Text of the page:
Mastering the Art of Video Filters with AI Neural Preset: A Neural Network Approach

With millions of images and video content posted daily, visual filters have become an essential feature of social media platforms, allowing users to enhance and customize their video content with various effects and adjustments. These filters have revolutionized the way we communicate and share experiences, providing us with the ability to create visually appealing and engaging content that captures our audience’s attention. 

Moreover, with the rise of AI, these filters have become even more sophisticated, allowing us to manipulate video content in previously impossible ways with just some clicks. AI-powered video filters can automatically adjust lighting, color balance, and other elements of a video, allowing creators to achieve a professional-quality look without the need for extensive technical knowledge.

Although very powerful, these filters are designed with pre-defined parameters, so they cannot generate consistent color styles for images with diverse appearances. Therefore, careful adjustments by the users are still necessary. To address this problem, color style transfer techniques have been introduced to automatically map the color style from a well-retouched image (i.e., the style image) to another (i.e., the input image).

Existing techniques, however, produce results affected by artifacts like color and texture inconsistencies and require a significant amount of time and resources to run. For this reason, a novel framework for color style transferring termed Neural Preset has been developed.

An overview of the workflow is depicted in the figure below.


The proposed method differs from the current state-of-the-art techniques, employing Deterministic Neural Color Mapping (DNCM) instead of convolutional models for color mapping. DNCM utilizes an image-adaptive color mapping matrix that multiplies the pixels of the same color to produce a specific color and effectively eliminates unrealistic artifacts. Additionally, DNCM functions independently on each pixel, requiring a small memory footprint and supporting high-resolution inputs. Unlike conventional 3D filters that rely on the regression of tens of thousands of parameters, DNCM can model arbitrary color mappings using only a few hundred learnable parameters.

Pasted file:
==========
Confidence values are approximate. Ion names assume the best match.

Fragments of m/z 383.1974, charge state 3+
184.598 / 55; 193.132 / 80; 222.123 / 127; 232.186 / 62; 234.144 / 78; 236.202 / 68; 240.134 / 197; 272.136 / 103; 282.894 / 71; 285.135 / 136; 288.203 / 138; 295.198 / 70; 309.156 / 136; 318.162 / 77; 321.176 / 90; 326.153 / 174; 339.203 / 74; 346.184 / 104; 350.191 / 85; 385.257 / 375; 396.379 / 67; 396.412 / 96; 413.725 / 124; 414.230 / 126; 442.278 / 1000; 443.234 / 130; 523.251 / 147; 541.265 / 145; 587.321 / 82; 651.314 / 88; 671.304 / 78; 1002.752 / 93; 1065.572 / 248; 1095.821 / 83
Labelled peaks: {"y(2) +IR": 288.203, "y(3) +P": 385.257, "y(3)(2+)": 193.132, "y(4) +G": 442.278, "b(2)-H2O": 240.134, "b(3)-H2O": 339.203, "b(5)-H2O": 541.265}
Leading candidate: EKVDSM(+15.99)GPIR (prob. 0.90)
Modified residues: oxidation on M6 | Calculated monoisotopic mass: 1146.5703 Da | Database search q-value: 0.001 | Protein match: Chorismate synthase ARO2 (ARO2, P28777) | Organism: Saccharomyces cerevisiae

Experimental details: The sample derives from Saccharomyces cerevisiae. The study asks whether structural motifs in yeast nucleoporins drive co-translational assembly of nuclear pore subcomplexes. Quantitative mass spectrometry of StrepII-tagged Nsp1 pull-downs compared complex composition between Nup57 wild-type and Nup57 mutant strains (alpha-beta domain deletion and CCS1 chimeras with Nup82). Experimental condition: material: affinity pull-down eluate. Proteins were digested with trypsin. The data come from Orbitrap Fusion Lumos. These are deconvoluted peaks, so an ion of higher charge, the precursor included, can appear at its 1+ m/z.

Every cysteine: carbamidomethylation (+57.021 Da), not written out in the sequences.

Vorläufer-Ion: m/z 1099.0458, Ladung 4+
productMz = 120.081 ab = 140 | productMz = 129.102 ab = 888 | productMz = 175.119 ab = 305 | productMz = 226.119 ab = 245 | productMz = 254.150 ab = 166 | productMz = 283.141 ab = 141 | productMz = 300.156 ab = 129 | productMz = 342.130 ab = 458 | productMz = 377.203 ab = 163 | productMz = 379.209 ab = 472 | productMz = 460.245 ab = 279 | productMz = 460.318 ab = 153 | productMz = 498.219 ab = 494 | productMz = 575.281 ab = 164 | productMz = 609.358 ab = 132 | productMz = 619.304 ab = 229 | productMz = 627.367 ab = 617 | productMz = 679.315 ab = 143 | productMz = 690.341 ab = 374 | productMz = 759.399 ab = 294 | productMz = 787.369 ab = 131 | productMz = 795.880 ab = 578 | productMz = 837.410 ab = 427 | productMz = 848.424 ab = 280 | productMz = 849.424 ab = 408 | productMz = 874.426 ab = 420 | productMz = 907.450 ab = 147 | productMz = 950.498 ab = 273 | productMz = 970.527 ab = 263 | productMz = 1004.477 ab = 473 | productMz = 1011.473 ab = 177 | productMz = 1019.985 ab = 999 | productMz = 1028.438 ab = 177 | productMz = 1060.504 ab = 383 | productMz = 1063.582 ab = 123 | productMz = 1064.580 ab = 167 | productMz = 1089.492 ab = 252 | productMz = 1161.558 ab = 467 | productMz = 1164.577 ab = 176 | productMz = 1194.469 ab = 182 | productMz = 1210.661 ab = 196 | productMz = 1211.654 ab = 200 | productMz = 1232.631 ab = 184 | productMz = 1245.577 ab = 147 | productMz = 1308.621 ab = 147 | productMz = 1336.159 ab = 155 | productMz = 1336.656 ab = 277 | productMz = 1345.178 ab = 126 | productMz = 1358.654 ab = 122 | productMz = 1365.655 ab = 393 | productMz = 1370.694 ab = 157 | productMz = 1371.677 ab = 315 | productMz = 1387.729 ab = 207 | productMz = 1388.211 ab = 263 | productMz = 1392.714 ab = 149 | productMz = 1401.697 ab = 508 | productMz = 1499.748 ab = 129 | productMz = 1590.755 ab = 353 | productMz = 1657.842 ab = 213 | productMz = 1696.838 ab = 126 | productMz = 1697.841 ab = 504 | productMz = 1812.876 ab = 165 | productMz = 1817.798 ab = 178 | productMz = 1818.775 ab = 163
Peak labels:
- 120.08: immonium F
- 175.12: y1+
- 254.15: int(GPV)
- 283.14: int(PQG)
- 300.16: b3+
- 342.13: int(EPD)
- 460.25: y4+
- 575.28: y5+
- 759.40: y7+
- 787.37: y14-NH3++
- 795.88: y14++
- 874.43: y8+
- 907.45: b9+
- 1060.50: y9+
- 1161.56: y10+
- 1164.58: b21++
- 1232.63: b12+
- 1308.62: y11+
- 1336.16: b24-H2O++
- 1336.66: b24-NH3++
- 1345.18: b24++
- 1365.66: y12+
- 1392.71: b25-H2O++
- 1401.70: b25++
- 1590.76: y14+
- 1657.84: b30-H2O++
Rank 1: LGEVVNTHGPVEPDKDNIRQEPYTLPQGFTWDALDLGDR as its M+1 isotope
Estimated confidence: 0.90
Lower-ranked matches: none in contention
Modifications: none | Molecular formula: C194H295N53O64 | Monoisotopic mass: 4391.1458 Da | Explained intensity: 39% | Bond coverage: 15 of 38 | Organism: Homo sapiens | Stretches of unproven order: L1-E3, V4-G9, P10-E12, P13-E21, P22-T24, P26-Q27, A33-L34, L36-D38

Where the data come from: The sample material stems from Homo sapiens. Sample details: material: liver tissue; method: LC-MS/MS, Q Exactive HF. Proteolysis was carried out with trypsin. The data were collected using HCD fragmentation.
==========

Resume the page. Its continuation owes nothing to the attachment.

Neural Preset works in two distinct stages, allowing for quick switching between different styles. The underlying structure relies on the encoder E, which predicts parameters employed in the normalization and stylization stages. 

The first stage creates an nDNCM from the input image, normalizing the colors and mapping the image to a color-style space representing the content. The second stage builds an sDNCM from the style image, which stylizes the normalized image to the desired target color style. This design guarantees that the parameters of sDNCM can be saved as color style presets and utilized by different input images. Furthermore, the input image can be styled using a variety of color-style presets after being normalized with nDNCM.

A comparison of the proposed approach with the state-of-the-art techniques is presented below.


According to the authors, Neural Preset outperforms state-of-the-art methods significantly in various aspects, such as accurate results for 8K images, consistent color style transfer results across video frames, and ∼28× speedup on an Nvidia RTX3090 GPU, supporting real-time performances at 4K resolution.

This was the summary of Neural Preset, an AI framework for real-time and color-consistent high-quality style transfer.

If you are interested or want to learn more about this work, you can find a link to the paper and the project page.

Check out the Paper and Project. All Credit For This Research Goes To the Researchers on This Project. Also, don’t forget to join our 16k+ ML SubRedditDiscord Channel, and Email Newsletter, where we share the latest AI research news, cool AI projects, and more.

Daniele Lorenzi received his M.Sc. in ICT for Internet and Multimedia Engineering in 2021 from the University of Padua, Italy. He is a Ph.D. candidate at the Institute of Information Technology (ITEC) at the Alpen-Adria-Universität (AAU) Klagenfurt. He is currently working in the Christian Doppler Laboratory ATHENA and his research interests include adaptive video streaming, immersive media, machine learning, and QoS/QoE evaluation.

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